• Transaction speed
  • Security
  • Scalability
  • The merchant experience – simpler, more powerful and stable

How does it work?

This API uses HD (Hierarchical Deterministic) addresses, which are generated from an xPub. This allows anyone with access to the xPub to create new addresses from a seed in a reproducible way. The API can directly generate the addresses for you that belong to your xPub.  

The easiest way to obtain an xPub is to open a Blockchain Wallet at You can also use any other HD-compatible wallet, like MultiBit.

Once you provide your xPub, we also need a callback URL (your store website) which will be notified when a payment is received to an address derived from your xPub. You will be notified of the:

  • address
  • transaction_hash
  • value
  • confirmations (instantly when someone pays, and then a notification for every confirmation thereafter, up to 1000 confirmations)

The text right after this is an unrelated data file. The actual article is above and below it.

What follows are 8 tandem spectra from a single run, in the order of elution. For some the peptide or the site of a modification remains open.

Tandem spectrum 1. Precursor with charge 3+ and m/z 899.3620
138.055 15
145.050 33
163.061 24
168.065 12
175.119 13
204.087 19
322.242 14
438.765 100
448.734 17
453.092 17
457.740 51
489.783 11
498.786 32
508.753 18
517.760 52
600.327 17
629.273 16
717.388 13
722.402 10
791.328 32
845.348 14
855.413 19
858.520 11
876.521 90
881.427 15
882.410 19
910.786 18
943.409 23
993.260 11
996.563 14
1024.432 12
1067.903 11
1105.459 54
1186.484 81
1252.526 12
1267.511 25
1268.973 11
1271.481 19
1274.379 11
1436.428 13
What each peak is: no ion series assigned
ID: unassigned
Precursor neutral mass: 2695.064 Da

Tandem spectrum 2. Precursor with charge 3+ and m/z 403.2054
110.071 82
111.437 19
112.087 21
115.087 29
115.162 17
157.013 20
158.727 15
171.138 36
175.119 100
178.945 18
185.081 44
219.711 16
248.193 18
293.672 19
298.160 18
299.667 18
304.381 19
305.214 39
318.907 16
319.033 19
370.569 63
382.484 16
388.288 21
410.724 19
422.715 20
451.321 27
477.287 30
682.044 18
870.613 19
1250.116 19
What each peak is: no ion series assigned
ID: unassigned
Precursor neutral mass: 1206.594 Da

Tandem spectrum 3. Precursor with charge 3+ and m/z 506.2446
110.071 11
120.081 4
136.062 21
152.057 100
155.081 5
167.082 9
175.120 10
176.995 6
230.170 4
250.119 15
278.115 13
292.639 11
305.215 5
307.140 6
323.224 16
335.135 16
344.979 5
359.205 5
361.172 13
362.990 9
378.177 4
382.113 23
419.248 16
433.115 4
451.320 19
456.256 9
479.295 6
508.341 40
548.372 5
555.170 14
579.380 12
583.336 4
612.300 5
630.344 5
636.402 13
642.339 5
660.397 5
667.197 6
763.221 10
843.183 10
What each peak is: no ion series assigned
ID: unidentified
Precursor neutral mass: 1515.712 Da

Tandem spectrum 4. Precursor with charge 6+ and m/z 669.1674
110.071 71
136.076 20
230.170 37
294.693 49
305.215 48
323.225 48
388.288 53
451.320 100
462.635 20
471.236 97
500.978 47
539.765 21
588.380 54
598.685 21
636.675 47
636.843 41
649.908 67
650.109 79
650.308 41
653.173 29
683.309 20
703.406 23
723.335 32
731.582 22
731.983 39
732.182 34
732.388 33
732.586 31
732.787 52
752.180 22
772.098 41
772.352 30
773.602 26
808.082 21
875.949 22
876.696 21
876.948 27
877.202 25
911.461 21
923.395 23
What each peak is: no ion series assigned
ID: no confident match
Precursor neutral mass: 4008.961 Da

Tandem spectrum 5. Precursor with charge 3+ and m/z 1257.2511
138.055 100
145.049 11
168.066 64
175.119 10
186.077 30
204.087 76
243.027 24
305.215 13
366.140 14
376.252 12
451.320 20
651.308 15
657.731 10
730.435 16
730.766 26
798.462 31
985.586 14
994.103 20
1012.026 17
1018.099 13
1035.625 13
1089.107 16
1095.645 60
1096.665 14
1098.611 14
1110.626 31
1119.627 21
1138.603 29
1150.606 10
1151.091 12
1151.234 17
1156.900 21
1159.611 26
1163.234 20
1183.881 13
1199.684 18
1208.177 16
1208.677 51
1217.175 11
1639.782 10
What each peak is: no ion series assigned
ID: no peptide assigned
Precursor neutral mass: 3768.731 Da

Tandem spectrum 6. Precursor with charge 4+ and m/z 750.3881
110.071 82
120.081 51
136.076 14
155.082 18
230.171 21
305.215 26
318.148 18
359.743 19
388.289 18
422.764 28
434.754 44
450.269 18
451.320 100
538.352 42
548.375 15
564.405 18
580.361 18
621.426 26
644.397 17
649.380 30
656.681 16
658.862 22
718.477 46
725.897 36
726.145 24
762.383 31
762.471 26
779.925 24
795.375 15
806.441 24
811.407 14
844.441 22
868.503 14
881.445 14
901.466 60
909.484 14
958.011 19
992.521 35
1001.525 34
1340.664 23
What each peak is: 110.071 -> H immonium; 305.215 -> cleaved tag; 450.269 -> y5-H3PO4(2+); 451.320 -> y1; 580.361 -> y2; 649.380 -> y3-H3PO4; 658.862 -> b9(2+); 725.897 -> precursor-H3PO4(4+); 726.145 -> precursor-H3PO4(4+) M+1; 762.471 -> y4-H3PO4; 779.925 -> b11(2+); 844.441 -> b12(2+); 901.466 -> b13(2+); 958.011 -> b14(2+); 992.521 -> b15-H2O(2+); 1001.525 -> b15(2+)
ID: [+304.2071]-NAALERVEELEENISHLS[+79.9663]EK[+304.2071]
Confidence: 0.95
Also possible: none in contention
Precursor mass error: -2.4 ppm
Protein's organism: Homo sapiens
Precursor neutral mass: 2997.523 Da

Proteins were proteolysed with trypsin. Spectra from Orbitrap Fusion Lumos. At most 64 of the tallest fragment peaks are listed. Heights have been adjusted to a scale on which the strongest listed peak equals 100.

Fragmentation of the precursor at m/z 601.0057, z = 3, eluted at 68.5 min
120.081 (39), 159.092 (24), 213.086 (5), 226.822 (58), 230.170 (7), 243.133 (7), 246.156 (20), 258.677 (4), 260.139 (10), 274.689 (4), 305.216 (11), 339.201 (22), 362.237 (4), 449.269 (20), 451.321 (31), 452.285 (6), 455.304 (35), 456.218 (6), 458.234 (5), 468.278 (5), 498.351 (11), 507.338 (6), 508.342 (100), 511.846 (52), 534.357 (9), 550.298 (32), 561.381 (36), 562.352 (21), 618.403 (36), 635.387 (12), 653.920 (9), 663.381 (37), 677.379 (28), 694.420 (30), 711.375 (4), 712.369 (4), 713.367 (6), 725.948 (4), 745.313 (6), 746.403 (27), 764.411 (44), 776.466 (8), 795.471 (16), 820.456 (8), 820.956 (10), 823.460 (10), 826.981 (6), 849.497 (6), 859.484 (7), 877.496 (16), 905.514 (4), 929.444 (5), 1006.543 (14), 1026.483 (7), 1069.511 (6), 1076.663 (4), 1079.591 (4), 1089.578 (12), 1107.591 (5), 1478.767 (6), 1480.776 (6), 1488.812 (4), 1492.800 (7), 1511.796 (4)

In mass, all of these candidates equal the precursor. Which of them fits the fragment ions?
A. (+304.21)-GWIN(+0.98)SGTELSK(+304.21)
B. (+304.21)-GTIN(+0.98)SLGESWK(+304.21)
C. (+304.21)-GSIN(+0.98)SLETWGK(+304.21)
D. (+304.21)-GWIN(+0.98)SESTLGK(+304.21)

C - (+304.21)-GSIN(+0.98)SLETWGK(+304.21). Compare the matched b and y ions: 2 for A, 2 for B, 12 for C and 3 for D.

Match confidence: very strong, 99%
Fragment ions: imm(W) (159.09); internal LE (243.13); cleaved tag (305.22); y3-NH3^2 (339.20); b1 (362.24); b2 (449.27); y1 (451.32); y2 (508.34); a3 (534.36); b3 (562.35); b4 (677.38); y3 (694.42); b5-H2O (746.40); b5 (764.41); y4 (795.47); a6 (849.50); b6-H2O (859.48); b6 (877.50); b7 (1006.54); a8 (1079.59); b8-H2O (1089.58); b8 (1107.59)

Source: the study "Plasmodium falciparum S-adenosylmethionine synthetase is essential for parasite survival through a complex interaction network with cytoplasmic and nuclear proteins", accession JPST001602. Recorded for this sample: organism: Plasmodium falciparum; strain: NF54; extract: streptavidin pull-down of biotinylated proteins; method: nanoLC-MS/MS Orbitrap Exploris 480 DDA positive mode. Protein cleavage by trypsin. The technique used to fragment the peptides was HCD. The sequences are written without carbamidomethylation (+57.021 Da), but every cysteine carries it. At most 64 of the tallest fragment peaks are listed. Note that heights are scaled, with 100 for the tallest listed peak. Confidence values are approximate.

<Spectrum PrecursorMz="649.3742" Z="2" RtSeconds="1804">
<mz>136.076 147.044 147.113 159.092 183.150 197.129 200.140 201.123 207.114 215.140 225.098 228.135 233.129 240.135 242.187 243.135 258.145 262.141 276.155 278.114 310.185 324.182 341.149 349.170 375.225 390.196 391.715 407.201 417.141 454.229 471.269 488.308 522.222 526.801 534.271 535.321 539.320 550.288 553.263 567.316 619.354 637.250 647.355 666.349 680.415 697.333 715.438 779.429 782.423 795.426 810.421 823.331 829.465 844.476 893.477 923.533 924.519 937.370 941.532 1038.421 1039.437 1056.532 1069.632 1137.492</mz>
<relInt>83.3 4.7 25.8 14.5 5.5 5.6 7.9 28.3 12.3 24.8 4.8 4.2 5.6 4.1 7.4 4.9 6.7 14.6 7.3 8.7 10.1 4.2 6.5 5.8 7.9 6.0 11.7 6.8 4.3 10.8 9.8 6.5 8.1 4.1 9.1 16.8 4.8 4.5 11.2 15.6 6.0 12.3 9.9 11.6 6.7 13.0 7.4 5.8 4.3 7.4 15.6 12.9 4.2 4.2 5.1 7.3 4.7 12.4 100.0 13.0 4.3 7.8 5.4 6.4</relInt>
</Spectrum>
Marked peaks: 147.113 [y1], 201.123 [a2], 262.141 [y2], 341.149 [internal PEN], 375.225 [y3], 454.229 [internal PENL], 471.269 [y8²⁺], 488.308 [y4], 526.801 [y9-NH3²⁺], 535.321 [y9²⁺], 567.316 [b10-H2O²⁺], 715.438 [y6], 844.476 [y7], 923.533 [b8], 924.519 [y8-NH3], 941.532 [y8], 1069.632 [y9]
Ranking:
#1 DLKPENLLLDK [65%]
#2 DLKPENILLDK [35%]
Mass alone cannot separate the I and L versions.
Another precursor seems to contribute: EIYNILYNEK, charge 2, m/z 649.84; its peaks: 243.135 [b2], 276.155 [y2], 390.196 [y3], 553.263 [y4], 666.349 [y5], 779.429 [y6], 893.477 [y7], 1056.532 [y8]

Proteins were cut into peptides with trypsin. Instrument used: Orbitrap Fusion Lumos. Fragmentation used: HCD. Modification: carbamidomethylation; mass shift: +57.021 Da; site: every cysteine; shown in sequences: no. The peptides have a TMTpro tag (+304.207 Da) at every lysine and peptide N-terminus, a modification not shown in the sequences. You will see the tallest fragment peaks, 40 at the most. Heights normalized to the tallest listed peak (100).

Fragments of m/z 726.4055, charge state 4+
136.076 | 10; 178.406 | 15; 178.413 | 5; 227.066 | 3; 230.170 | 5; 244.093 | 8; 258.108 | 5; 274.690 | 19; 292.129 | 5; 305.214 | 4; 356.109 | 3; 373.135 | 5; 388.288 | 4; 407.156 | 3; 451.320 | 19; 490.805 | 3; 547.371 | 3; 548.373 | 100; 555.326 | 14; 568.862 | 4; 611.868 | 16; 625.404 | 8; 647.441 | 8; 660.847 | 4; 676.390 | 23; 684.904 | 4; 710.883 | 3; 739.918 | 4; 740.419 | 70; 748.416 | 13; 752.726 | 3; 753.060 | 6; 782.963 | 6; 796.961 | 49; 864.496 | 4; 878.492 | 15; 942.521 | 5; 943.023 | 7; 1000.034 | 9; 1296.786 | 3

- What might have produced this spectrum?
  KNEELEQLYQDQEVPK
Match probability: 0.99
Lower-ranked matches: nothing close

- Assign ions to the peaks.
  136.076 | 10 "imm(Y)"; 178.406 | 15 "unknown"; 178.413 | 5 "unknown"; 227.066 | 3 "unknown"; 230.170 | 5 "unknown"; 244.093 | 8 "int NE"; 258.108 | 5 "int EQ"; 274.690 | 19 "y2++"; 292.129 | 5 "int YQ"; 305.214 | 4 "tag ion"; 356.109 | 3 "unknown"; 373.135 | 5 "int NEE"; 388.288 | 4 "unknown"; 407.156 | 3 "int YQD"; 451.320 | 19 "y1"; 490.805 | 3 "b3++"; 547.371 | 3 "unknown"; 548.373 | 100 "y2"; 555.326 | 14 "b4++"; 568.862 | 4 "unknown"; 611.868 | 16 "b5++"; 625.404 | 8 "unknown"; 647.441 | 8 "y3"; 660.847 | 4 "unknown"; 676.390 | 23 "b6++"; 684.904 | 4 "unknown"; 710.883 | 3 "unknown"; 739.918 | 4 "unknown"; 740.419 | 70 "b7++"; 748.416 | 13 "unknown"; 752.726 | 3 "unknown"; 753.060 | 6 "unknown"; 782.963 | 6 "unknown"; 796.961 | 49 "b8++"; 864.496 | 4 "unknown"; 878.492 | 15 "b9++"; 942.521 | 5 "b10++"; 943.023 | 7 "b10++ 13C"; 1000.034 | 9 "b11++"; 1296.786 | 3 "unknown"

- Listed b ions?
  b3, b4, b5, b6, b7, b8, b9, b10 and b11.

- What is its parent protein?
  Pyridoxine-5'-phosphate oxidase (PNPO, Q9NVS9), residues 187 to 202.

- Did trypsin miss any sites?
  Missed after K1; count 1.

How do I get started with the new API?

The process to get started is exactly the same, whether you’re new to our API, or you’re an existing user of our legacy Receive Payments API. After you’ve created a new Blockchain wallet at, follow these steps:

  1. Request an API key at
  2. Export your xPub from our alpha wallet by going to Settings -> Accounts & Addresses -> Show xPub.
  3. Use your API key, the xPub, and your callback URL to create payment requests.

Do I need to migrate to the new API?

In two weeks, we will begin phasing out the first version of the receive payments API, so please start using the new one before December 7th 2015.

What if I need assistance?

Our API documentation can guide you through all of the details. We’re always here to help, so if you can’t find the answer to your question, drop us a message anytime at

Using the Blockchain API to determine the time left until the next bitcoin block halving

Countdown clock image via Tony Webster/Wikimedia
Countdown clock image via Tony Webster/Wikimedia

Earlier this year, we did a featured spotlight on a bitcoin developer Kyle Honeycutt who does tutorials focused on helping explain how to build exciting new tools leveraging the Blockchain suite of services, including our API.

Kyle has impressed us again, by coming up with a novel way to calculate the amount of time left until the bitcoin block reward halving happens in real-time. For those unfamiliar with the bitcoin halving, here is a quick explanation pulled from our 10 commonly used bitcoin terms article.